You don't have to be a nob to be a snob. Just ask the Duchess

Blatant snobbery is again acceptable - indeed chic - in Britain. But it's the nouveau riche, not the aristos, who are at it. As Sarah Ferguson prepares to weigh in against class consciousness, Katy Guest and Anthony Barnes report on why we're all looking down our noses

She married into royalty, gave birth to princesses and has used her title to make a fortune among Anglophile Americans in love with lords and ladies. But now the Duchess of York is reinventing herself as new style champion of the people, railing against - of all things - snobbery.

She married into royalty, gave birth to princesses and has used her title to make a fortune among Anglophile Americans in love with lords and ladies. But now the Duchess of York is reinventing herself as new style champion of the people, railing against - of all things - snobbery.

Tomorrow, Sarah Ferguson will be given control of Radio 4's flagship news programme, Today, and she has chosen this forum to give the nation a stern ticking off about looking down their noses at each other.

"I believe that snobbery is a form of grandiose behaviour which really stems either from believing you're someone more important than you are, or from having too much money too quickly," she will tell listeners.

Some of them might be a bit surprised by this. After all, they will say, she is a woman who still makes ready use of her title, and has not hitherto been accused of being the People's Princess. But the duchess's spokeswoman told The Independent on Sunday: "I do know that she is absolutely not a snob and she dislikes snobs and pomposity. She doesn't subscribe to snobbery."

Her campaign has struck a chord - for, according to experts, snobbery has thrown off the shackles of class and is no longer about old money and breeding. It is more concerned with taste, brands and style. Whether it be intellectual or social, traditional or inverted, the British are all snobs now. Brand snobbery is taught to children the minute they step out to nursery school in their Baby Gap trainers. Posh and Becks are the new royal family - but at the same time as idolising them, many sneer at their taste.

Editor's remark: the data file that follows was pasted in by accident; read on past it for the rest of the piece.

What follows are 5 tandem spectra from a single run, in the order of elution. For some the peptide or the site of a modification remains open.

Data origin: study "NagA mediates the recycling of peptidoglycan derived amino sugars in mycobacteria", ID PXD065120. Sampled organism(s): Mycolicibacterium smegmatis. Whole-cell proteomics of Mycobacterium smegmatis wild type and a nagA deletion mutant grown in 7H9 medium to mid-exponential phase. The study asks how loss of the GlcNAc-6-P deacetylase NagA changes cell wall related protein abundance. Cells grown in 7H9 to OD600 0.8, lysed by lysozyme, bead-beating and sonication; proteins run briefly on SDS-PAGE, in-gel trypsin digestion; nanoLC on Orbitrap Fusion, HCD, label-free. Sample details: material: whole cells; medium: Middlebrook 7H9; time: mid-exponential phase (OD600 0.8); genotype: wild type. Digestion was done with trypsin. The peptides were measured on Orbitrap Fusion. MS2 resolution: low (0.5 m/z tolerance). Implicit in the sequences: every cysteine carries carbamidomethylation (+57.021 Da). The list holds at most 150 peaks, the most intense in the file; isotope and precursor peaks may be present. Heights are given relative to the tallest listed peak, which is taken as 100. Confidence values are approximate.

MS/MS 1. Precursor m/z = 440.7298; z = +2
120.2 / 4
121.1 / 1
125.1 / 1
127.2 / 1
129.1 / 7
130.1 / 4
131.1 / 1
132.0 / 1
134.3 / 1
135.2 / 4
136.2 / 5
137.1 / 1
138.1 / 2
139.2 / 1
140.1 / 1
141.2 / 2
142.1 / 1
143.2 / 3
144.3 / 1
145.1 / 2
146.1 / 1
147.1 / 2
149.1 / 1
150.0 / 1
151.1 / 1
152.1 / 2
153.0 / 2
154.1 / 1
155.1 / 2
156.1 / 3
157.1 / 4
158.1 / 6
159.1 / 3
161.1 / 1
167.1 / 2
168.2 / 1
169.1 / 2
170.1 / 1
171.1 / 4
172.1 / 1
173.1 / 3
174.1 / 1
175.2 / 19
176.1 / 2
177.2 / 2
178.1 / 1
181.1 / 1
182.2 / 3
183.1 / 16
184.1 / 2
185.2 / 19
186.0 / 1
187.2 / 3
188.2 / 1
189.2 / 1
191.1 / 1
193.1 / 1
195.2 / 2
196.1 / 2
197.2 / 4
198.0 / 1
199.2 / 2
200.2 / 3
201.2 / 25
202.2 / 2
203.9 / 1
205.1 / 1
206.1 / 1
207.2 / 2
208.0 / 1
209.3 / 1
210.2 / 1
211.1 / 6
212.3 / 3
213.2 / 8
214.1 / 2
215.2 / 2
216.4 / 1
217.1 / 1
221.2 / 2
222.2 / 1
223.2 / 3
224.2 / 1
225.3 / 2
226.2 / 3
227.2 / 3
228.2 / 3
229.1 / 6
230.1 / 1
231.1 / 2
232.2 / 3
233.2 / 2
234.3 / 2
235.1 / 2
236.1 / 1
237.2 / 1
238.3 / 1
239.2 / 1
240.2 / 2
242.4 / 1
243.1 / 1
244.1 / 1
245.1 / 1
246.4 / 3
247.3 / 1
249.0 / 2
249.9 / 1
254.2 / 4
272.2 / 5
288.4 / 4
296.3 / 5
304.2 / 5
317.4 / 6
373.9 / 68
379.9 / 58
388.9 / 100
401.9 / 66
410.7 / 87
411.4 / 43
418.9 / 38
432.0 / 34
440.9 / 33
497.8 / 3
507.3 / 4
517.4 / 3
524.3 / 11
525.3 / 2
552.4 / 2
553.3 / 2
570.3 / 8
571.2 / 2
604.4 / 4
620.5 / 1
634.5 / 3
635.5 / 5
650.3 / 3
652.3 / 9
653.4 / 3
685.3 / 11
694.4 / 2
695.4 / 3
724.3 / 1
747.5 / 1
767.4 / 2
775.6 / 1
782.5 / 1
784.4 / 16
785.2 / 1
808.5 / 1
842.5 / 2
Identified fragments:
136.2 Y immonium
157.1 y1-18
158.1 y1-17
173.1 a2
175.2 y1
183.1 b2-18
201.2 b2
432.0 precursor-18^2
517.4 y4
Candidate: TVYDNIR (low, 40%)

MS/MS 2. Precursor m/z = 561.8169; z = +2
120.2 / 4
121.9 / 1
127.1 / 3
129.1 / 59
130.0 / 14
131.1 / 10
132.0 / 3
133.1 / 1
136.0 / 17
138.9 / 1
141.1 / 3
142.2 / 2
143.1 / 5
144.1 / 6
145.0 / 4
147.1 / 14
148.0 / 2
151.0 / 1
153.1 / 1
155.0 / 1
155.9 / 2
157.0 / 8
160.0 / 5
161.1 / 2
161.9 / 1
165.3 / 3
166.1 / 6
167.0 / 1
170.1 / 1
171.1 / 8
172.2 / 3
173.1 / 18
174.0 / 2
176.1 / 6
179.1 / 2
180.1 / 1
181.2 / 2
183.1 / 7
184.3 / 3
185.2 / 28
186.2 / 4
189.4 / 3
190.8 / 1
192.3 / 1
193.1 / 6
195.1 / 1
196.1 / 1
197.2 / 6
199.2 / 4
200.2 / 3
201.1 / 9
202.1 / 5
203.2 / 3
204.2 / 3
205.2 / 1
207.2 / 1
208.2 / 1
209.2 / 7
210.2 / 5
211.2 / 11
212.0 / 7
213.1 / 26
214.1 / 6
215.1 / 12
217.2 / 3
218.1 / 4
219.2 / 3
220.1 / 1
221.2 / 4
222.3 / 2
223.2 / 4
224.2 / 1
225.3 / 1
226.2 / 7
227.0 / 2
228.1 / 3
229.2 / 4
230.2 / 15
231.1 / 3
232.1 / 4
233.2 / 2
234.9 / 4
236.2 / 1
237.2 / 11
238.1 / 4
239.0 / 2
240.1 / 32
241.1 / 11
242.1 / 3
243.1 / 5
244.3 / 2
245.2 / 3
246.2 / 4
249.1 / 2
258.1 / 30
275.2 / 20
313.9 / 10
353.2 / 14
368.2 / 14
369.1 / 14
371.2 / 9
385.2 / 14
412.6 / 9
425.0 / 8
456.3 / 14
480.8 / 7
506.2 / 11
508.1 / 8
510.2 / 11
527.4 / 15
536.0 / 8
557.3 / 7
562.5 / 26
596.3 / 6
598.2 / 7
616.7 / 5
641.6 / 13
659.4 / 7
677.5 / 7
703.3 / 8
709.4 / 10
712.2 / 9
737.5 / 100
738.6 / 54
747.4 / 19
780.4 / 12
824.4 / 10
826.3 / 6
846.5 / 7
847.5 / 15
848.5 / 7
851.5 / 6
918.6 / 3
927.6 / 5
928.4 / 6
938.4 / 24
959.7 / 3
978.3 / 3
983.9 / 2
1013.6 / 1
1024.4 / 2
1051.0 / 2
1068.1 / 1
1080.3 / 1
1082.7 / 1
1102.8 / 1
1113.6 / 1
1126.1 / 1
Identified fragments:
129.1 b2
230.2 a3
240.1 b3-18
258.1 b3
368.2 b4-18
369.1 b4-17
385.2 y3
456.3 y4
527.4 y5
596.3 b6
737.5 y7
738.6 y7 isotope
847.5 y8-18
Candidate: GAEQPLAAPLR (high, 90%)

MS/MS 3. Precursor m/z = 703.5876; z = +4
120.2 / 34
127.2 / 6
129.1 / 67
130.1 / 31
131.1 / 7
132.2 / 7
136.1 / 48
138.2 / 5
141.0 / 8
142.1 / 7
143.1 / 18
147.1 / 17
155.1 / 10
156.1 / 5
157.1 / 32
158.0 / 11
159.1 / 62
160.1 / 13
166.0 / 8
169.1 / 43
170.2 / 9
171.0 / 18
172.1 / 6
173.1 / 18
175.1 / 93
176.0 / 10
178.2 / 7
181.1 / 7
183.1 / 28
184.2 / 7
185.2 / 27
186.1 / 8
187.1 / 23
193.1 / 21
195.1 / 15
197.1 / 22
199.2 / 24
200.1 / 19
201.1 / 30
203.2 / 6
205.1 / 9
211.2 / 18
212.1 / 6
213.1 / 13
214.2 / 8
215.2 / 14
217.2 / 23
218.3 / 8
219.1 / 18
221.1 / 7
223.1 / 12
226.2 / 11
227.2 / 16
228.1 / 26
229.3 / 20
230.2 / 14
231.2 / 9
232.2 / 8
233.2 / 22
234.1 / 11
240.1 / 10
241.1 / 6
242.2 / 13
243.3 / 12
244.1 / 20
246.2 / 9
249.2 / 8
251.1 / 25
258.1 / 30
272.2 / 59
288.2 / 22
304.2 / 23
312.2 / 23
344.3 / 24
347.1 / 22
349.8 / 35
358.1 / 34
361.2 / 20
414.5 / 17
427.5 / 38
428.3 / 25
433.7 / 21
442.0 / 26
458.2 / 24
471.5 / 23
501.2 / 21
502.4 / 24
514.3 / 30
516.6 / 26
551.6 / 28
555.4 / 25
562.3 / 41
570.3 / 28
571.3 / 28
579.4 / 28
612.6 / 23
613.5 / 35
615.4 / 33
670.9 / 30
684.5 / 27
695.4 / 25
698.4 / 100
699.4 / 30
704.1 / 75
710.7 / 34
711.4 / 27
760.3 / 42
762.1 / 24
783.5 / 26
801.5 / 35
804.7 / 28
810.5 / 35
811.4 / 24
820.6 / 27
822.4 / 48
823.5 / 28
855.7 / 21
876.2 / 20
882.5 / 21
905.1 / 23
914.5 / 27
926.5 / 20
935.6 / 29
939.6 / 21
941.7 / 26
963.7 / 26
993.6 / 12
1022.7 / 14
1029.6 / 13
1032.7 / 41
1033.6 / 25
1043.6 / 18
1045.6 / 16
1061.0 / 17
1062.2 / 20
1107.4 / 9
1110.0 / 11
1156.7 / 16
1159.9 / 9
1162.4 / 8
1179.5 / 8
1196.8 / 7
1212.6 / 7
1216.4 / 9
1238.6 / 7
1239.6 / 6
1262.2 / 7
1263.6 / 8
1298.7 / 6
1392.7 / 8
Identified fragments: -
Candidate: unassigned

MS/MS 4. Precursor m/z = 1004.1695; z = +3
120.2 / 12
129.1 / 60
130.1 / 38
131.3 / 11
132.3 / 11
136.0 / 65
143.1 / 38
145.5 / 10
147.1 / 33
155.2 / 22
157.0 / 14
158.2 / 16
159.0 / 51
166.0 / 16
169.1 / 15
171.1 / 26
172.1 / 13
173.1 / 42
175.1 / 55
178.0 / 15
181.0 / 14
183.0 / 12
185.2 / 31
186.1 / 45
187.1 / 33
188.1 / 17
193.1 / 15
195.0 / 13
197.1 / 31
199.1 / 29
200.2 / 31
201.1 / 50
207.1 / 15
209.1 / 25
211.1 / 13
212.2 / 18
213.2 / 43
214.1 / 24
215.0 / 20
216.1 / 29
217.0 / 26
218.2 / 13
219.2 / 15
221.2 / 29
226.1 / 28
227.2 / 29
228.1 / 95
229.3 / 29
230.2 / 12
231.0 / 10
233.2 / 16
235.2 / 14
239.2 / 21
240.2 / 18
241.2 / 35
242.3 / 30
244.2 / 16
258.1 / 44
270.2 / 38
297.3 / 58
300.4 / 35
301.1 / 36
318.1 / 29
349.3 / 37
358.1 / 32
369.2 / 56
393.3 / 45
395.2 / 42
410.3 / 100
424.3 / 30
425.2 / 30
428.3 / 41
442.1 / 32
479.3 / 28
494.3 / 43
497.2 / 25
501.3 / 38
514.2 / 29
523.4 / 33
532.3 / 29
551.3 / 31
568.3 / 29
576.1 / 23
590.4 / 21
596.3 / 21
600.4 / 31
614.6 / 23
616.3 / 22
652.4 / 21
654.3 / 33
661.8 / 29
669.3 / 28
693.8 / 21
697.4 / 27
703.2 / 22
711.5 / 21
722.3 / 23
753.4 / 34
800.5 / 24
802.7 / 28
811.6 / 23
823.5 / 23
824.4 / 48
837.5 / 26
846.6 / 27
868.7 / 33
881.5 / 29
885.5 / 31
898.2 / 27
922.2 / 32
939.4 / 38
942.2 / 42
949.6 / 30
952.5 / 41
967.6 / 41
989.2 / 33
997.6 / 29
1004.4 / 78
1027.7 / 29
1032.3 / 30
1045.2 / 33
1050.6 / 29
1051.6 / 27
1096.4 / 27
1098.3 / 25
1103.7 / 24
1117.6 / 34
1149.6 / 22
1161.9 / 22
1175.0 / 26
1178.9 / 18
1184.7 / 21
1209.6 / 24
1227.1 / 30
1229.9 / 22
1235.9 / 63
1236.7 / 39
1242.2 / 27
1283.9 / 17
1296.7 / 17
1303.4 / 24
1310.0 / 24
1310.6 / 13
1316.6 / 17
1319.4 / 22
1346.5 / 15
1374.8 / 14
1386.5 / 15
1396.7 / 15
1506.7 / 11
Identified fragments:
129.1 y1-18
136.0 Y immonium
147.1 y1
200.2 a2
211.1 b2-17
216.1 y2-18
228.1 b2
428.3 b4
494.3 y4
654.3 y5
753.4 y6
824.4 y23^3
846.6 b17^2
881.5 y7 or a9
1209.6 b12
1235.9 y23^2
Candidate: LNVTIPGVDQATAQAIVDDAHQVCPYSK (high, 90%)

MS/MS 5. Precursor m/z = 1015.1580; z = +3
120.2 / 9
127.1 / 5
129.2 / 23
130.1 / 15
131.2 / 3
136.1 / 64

Suddenly, snobbery is back in vogue. One hundred years since the birth of Nancy Mitford, whose definition of people as U and non-U was seen as the ultimate in society snobbery, Julian Fellowes's best-seller, Snobs, is to be made into a BBC television series. Meanwhile, Lynn Truss has chosen to write about our manners, in what many will see as a snooty follow-up to her runaway success, Eats, Shoots & Leaves.

According to Charles Mosley, the editor-in-chief of Debrett's Peerage, the toffs' bible, snobbery is more rife now than "at any time since pre-1780s Versailles". "Rock stars are having parties where the people who serve the canapés are told not to look the celebrity guests in the eye," he said. "A peer of the realm would never have got away with that. The staff would have walked out.

"The more fluid a society, the more rampant snobbery is," he added. "People are constantly searching for reassurance about their positions - even more so now than in Queen Victoria's time.

"They may not be kow-towing to peers any more, but they're kow-towing to footballers or rock stars or celebrities.

"It's mutated; it's a more variegated snobbery now."

Jilly Cooper, whose novel Class summed up the mood of the Eighties, agrees that snobbery is more pervasive and varied than ever. She particularly attacked television's makeover programmes for their sneery opinions, singling out Trinny and Susannah, the stars of What Not to Wear, as "a very thinly disguised form of class snobbery".

"Have you seen these programmes that tell you how to sell your house?" she complained. "They tell people to get rid of the books, the pictures, the dog - all the most important things in the world." Not everyone agrees.

Brian Sewell, the acerbic art critic, will arguethe case with Fergie on the radio tomorrow. "It's very difficult to define exactly what snobbery means now. It's like the word 'elite', which to me is a compliment and to everybody else is a term of abuse. It's one of those Humpty Dumpty words," he said, referring to Lewis Carroll's Alice Through the Looking Glass. "It means 'whatever I choose it to mean'."

John Scott, president of the British Sociological Association, who has conducted research into the British class system, believes increasing snobbery in Britain stems from the insecurity of the upper and middle classes who fear their position is under threat. "There is no longer any room for Nancy Mitford's kind of snobbery in this type of society," he said. "Those without power are now more likely to criticise them [the upper classes] than to defer to them."